• Ruins of the Roman Columned street which was lined with shops & stores.  Perge (Perga) archaeological site, Turkey
  • Roman Southern baths of Perge (Perga) archaeological site, Turkey
  • Roman Southern baths of Perge (Perga) archaeological site, Turkey
  • Ruins of the Roman Columned street which was lined with shops & stores. the troughs in the foreground were filled with running  water from the Fountain of the Acropolis. Perge (Perga) archaeological site, Turkey
  • Roman gates & fortifications of Perge, 3rd cent with the older towers of the Hellenistic gates inside. AD. Perge (Perga) archaeological site, Turkey
  • Columns of the Roman Agora of Perge. Perge (Perga) archaeological site, Turkey
  • The fountain of the Acropolis which fed a canal running down  the main street of the city. Perge (Perga) archaeological site, Turkey
  • View through the  fountain of the Acropolis along the columned main street of the city. Perge (Perga) archaeological site, Turkey
  • Ruins of the Roman Columned street which was lined with shops & stores.  Perge (Perga) archaeological site, Turkey
  • Roman Southern baths of Perge (Perga) archaeological site, Turkey
  • Roman Southern baths of Perge (Perga) archaeological site, Turkey
  • Columns of the Roman Agora of Perge. Perge (Perga) archaeological site, Turkey
  • Ruins of the Roman Columned street which was lined with shops & stores. the troughs in the foreground were filled formed a canal with running  water from the Fountain of the Acropolis that ran down the middle of the street. Perge (Perga) archaeological site, Turkey
  • View through the  fountain of the Acropolis along the columned main street of the city. Perge (Perga) archaeological site, Turkey
  • Pillars of the Greco - Roman Temple of Trajan, started by Trajan but after his death Emperor Hadrian (117-138) . A Corinthian order temple on a terrace with dimensions of 68 × 58 m (223.10 ft × 190.29 ft). Pergamon (Bergama) Archaeological Site, Turkey
  • The Theatre of Pergamon ( Bergama ) is one of the steepest theatres in the world. Capable of holding a 10,000 people audience it was constructed in the 3rd century BC and underwent changes in the Roman period of Emperor Caracalla ( 211-217 AD). Pergamon (Bergama) Archaeological Site, Turkey
  • Pillars of the Greco - Roman Temple of Trajan, started by Trajan but after his death Emperor Hadrian (117-138) . A Corinthian order temple on a terrace with dimensions of 68 × 58 m (223.10 ft × 190.29 ft). Pergamon (Bergama) Archaeological Site, Turkey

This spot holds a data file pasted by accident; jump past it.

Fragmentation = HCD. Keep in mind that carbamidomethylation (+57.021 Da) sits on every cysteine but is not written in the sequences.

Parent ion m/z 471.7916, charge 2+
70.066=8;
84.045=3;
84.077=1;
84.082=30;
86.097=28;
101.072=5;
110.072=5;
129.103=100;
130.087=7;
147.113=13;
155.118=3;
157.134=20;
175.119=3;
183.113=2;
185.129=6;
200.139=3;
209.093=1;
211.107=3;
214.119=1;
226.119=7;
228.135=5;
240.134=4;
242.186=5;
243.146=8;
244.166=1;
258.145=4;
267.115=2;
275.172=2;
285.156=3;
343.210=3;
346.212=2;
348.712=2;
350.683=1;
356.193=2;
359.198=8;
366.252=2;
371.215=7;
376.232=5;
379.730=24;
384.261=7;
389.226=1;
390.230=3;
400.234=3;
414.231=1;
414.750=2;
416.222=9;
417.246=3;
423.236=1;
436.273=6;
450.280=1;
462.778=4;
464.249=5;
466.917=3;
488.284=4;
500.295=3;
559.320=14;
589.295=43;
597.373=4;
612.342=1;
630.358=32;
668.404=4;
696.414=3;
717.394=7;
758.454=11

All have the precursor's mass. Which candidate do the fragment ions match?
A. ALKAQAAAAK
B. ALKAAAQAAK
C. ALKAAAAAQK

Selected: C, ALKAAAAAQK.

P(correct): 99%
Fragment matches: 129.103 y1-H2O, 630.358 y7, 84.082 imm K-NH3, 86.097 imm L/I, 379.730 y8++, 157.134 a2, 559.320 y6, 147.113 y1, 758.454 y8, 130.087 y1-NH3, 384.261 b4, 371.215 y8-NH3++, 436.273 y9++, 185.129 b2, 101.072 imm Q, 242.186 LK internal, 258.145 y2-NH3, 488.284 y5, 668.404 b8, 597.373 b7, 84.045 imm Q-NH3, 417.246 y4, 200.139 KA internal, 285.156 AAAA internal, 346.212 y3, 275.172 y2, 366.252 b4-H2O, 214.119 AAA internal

• Pillars of the Greco - Roman Temple of Trajan, started by Trajan but after his death Emperor Hadrian (117-138) . A Corinthian order temple on a terrace with dimensions of 68 × 58 m (223.10 ft × 190.29 ft). Pergamon (Bergama) Archaeological Site, Turkey
  • Pillars of the Greco - Roman Temple of Trajan, started by Trajan but after his death Emperor Hadrian (117-138) . A Corinthian order temple on a terrace with dimensions of 68 × 58 m (223.10 ft × 190.29 ft). Pergamon (Bergama) Archaeological Site, Turkey
  • Pillars of the Greco - Roman Temple of Trajan, started by Trajan but after his death Emperor Hadrian (117-138) . A Corinthian order temple on a terrace with dimensions of 68 × 58 m (223.10 ft × 190.29 ft). Pergamon (Bergama) Archaeological Site, Turkey
  • Pillars of the Greco - Roman Temple of Trajan, started by Trajan but after his death Emperor Hadrian (117-138) . A Corinthian order temple on a terrace with dimensions of 68 × 58 m (223.10 ft × 190.29 ft). Pergamon (Bergama) Archaeological Site, Turkey
  • The Theatre of Pergamon ( Bergama ) is one of the steepest theatres in the world. Capable of holding a 10,000 people audience it was constructed in the 3rd century BC and underwent changes in the Roman period of Emperor Caracalla ( 211-217 AD). Pergamon (Bergama) Archaeological Site, Turkey
  • The  Great Altar of the Upper market of Prgamon. The Altar building is reconstructed in the Pergamon Museum in Berlin. Pergamon (Bergama) Archaeological Site, Turkey
  • Detail from the  Greco - Roman Temple of Trajan, started by Trajan but after his death Emperor Hadrian (117-138) . A Corinthian order temple on a terrace with dimensions of 68 × 58 m (223.10 ft × 190.29 ft). Pergamon (Bergama) Archaeological Site, Turkey
  • Corinthian capital from the Roman Temple of Trajan, started by Trajan but after his death Emperor Hadrian (117-138) . Pergamon (Bergama) Archaeological Site, Turkey
  • Pillars of the Greco - Roman Temple of Trajan, started by Trajan but after his death Emperor Hadrian (117-138) . A Corinthian order temple on a terrace with dimensions of 68 × 58 m (223.10 ft × 190.29 ft). Pergamon (Bergama) Archaeological Site, Turkey
  • Pillars of the Greco - Roman Temple of Trajan, started by Trajan but after his death Emperor Hadrian (117-138) . A Corinthian order temple on a terrace with dimensions of 68 × 58 m (223.10 ft × 190.29 ft). Pergamon (Bergama) Archaeological Site, Turkey
  • Pillars of the Greco - Roman Temple of Trajan, started by Trajan but after his death Emperor Hadrian (117-138) . A Corinthian order temple on a terrace with dimensions of 68 × 58 m (223.10 ft × 190.29 ft). Pergamon (Bergama) Archaeological Site, Turkey